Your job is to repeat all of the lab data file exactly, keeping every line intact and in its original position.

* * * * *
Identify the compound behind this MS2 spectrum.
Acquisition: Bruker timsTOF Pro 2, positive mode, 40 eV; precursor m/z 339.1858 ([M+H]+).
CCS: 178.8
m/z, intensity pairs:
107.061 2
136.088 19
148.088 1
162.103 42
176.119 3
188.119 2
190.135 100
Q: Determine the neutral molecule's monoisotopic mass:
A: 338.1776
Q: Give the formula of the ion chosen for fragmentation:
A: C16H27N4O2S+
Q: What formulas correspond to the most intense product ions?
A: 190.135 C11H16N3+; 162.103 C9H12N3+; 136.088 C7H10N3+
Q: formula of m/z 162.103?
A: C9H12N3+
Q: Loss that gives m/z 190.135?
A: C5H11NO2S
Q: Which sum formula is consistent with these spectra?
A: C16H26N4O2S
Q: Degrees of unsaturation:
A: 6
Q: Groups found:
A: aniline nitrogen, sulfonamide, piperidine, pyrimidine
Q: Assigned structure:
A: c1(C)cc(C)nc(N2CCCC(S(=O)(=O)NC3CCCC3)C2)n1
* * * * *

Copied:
Identify the compound behind this MS2 spectrum.
Acquisition: Bruker timsTOF Pro 2, positive mode, 40 eV; precursor m/z 339.1858 ([M+H]+).
CCS: 178.8
m/z, intensity pairs:
107.061 2
136.088 19
148.088 1
162.103 42
176.119 3
188.119 2
190.135 100
Q: Determine the neutral molecule's monoisotopic mass:
A: 338.1776
Q: Give the formula of the ion chosen for fragmentation:
A: C16H27N4O2S+
Q: What formulas correspond to the most intense product ions?
A: 190.135 C11H16N3+; 162.103 C9H12N3+; 136.088 C7H10N3+
Q: formula of m/z 162.103?
A: C9H12N3+
Q: Loss that gives m/z 190.135?
A: C5H11NO2S
Q: Which sum formula is consistent with these spectra?
A: C16H26N4O2S
Q: Degrees of unsaturation:
A: 6
Q: Groups found:
A: aniline nitrogen, sulfonamide, piperidine, pyrimidine
Q: Assigned structure:
A: c1(C)cc(C)nc(N2CCCC(S(=O)(=O)NC3CCCC3)C2)n1